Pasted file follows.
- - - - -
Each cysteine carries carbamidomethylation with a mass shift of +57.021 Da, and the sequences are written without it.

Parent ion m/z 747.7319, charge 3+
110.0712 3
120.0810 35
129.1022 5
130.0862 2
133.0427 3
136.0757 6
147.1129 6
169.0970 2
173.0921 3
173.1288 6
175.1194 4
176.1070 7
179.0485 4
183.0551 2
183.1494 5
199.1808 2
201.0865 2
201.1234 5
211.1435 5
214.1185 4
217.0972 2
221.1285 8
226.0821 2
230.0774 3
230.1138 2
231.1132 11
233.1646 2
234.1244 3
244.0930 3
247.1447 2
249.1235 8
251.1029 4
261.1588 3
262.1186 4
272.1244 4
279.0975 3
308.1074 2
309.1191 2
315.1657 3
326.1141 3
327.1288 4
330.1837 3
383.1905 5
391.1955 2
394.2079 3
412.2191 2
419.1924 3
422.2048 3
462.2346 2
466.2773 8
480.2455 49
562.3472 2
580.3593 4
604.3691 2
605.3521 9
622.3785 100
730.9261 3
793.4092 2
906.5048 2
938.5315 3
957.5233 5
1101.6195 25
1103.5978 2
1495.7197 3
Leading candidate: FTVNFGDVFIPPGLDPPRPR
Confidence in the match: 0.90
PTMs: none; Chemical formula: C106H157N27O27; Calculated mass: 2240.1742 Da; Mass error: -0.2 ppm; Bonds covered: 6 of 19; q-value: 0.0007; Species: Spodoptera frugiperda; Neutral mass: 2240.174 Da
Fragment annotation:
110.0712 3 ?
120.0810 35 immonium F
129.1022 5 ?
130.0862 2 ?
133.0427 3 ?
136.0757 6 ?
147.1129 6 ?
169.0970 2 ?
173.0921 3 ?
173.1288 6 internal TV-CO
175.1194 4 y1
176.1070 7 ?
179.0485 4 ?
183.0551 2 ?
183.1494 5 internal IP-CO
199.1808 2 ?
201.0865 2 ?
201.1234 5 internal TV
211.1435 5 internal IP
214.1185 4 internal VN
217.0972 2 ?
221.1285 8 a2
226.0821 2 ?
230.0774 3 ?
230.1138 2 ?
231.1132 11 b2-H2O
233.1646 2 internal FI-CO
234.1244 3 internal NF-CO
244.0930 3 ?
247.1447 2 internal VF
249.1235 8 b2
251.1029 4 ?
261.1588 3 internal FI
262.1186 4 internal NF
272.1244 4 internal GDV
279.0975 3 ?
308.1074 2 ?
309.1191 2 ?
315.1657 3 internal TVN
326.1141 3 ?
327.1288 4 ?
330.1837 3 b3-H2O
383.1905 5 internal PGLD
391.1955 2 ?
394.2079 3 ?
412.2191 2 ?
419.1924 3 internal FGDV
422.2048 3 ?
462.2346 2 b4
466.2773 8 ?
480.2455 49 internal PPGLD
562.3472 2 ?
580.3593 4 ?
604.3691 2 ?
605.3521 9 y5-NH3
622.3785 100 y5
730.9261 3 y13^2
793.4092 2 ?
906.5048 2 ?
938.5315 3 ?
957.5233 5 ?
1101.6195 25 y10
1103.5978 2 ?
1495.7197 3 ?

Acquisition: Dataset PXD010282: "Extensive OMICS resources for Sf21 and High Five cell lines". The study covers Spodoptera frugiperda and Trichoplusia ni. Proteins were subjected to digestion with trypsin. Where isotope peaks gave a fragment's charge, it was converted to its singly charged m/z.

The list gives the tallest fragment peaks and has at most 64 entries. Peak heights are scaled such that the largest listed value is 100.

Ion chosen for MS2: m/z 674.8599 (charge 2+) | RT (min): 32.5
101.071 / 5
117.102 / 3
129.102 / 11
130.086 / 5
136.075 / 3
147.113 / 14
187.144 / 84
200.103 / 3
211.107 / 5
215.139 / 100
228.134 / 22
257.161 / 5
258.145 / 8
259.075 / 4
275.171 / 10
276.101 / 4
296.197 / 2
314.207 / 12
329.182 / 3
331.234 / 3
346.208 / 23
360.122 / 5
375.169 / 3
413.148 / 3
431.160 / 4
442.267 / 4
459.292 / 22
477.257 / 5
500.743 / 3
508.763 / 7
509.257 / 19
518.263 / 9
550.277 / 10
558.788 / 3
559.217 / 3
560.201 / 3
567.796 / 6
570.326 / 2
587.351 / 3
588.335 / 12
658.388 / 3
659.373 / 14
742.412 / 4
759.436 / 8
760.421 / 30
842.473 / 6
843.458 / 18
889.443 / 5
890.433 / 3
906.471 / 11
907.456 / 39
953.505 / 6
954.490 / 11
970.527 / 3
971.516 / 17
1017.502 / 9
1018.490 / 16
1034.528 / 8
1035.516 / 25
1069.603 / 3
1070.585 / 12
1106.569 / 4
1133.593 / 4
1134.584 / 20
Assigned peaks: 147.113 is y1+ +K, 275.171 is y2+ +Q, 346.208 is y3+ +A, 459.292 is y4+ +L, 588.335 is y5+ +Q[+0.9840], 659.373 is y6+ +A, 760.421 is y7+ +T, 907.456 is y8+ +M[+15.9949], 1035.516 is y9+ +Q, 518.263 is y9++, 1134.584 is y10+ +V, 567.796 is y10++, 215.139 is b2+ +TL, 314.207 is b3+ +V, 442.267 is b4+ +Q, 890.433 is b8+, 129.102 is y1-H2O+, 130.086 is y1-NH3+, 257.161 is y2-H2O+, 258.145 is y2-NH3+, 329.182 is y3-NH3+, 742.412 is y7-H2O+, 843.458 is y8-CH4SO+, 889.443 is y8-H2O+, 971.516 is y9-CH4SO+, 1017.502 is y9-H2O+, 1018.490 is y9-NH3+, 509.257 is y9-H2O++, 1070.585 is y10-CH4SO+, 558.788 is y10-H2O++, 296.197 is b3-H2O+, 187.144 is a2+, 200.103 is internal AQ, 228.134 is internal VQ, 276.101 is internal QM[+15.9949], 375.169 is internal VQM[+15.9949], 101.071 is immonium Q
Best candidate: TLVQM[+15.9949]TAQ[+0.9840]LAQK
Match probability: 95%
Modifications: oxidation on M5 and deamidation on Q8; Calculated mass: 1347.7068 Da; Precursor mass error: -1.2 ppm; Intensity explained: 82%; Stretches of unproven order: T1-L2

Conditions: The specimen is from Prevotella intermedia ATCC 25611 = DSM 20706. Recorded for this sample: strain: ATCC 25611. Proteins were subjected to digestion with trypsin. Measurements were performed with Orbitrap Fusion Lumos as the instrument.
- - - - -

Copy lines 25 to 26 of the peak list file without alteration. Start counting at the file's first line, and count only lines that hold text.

226.0821 2
230.0774 3